Credit Crisis Will Accelerate Convergence

Published Oct 21, 2008 00:00 AM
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As we brace ourselves for the credit crisis and the shakeout in the security industry caused by the acceptance of IP CCTV, it is important that we create a system around us that will stand up to this.

We are seeing that the channels are converging from separate Security and IT tracks into one unified track. This includes value-add distributors, broad line box movers, integrators, and resellers are consolidating to a security/IT channel. We see this happening because the technology is advancing enough to enable the end-user demand.

The days of a proprietary vertical solution are numbered because of IT involvement. There is also talk about business optimization or video enabling as I like to call it. IT departments involvement is forcing this transition to open platforms running on IT infrastructures with security being provided as a service for different verticals. This type of converged behavior obviously has consequences for large vendor companies and the channel structure.


How does this affect distribution channels?
Probably not a lot unless the bottom falls totally out of the economy. Right now we have what I like to call value-add distributors and broad line box movers the first sell on value of solutions and the latter essentially sell by sheer volume and being a single point of purchase. I do not see any of these going away anytime soon. However, I expect to see strong growth in value-add distribution, as the converged security industry is going to need specialized trained support for both pre-sales and post-sales along with demo labs. This is the type of value-add that will bring distribution to the forefront as a business partner and secure them increased growth in security products. The main reason for this is that IP CCTV still is a very technical and high touch sell.

How does it affect Value-add Resellers (VARs) and System Integrators/Installers?
We are going to see a different dynamic because VARs specialize in IT and Integrators specialize in security. The dynamics are different because their knowledge is derived from years of hands-on/in-the-field work, making them very specialized in their respective fields.

Security System Integrators are traditionally trained on vendors' proprietary solutions. At the other end of the spectrum, we have the IT people who are well trained and very knowledgeable on open IT standards and maneuvering an ecosystem of best of breed technology to deploy optimal and future proof solutions.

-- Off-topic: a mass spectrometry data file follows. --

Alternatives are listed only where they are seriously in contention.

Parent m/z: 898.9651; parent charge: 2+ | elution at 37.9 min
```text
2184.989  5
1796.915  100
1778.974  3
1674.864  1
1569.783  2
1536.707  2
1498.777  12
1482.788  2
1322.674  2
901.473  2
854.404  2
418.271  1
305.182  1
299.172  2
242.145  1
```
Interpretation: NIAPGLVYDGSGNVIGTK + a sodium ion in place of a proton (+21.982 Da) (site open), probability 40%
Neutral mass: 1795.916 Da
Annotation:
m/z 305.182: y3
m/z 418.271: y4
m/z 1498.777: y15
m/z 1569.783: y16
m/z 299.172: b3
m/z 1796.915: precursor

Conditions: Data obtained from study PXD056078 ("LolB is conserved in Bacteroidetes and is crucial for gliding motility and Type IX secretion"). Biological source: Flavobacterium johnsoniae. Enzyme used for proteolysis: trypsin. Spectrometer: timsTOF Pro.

Traditional security channels have knowledge about security and camera placement, for example, while the IT side obviously has IT-based knowledge. Both of them lack knowledge in each other's trades. They will need to acquire these capabilities by hiring, training or partnering and learning from each other to bring the ultimate value to their end-users.

The credit crunch will accelerate this trend – not only because we will see vertical markets that freeze over but because IP CCTV brings better ROI and TCO to the end user and they will be demanding this in a financially difficult period.

How does it affect Traditional Security Manufacturer Reps?
This particular part of traditional security channel might take one of the biggest hits from convergence and the credit crunch to their traditional work. I would describe a Traditional Rep firm as an agent who works for a number of vendors and has a line-card of several tools for a particular region. These reps by nature have an agenda to promote the line-card they have been able to amass. This in turn seems to be orthogonal to the sales activity of an open and agnostic technology platform. As I mentioned earlier, the end-users' demand is pushing the technology because of better ROI and TCO, so traditional manufacture rep firms simply cannot practice their trade in a traditional way. To fit the market need I see rep firms working on a deal-by-deal or VAR-by-VAR case giving the end-user the ultimate freedom to choose what they see as an open and best-of-breed solution.

How does Milestone view the future?
Milestone believes there needs to be broad distribution with an open platform available to all verticals. The difference is that the value-add does not necessarily come from the Video Management Software (VMS) companies but rather from the best-of-breed components that the platform enables. From the VMS side there will need to be adequate training and a certification process in place to bring value to the end user. If you look at the total value of a solution, it is important to note that the software portion is rarely over 10% of the total cost of an installation, leaving roughly 90% of the solution cost on the hardware side. From an economic standpoint, it does not make sense to try to save money on the software side, only to be locked into a proprietary solution by a single vendor.

So, what is your go-to-market strategy in a "shakeout" and "converging" market? As I see it, the future is bright for those partnering to deliver open, best-in-class solutions. Distribution will also need to be tiered, creating an equal playing field for channel partners and allowing end users to choose best of breed components.

Eric Fullerton [link no longer available] is the Chief Sales and Marketing Officer at Milestone Systems.